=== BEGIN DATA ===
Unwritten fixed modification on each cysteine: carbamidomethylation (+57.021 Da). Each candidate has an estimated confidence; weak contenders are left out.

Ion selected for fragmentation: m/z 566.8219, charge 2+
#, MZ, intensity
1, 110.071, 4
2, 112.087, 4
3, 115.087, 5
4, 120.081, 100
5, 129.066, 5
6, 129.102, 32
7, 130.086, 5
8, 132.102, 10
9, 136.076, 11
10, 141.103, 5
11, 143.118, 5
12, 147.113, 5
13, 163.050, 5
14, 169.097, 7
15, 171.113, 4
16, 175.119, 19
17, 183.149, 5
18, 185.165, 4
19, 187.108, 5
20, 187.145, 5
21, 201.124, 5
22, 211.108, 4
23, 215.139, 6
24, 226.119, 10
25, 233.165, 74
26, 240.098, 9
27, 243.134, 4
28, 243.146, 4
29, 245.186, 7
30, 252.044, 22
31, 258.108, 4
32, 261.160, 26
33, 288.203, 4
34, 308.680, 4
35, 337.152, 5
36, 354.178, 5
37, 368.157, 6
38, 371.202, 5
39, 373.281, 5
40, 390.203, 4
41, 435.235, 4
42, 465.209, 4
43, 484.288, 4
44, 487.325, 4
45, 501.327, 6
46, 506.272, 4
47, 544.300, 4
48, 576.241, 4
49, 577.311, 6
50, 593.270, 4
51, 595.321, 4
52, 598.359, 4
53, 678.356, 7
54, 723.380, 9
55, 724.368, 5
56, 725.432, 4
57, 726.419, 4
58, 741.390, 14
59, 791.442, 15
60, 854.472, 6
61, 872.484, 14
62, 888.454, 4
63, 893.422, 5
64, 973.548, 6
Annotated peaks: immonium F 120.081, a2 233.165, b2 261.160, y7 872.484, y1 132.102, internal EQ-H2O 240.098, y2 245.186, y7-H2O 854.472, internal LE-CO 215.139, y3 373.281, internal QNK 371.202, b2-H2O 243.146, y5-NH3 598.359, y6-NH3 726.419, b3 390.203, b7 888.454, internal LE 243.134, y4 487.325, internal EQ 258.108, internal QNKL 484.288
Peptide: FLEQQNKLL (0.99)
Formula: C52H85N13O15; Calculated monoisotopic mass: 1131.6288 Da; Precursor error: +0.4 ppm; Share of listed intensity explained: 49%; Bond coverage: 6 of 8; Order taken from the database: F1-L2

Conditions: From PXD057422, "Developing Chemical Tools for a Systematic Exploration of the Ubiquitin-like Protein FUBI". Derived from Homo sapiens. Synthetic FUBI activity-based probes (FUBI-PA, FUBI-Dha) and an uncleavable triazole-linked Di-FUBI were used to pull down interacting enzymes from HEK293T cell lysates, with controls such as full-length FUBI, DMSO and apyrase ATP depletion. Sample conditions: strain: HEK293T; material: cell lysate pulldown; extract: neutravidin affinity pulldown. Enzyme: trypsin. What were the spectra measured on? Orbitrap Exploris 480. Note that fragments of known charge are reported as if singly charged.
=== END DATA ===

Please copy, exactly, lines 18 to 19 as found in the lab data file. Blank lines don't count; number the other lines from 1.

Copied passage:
15, 171.113, 4
16, 175.119, 19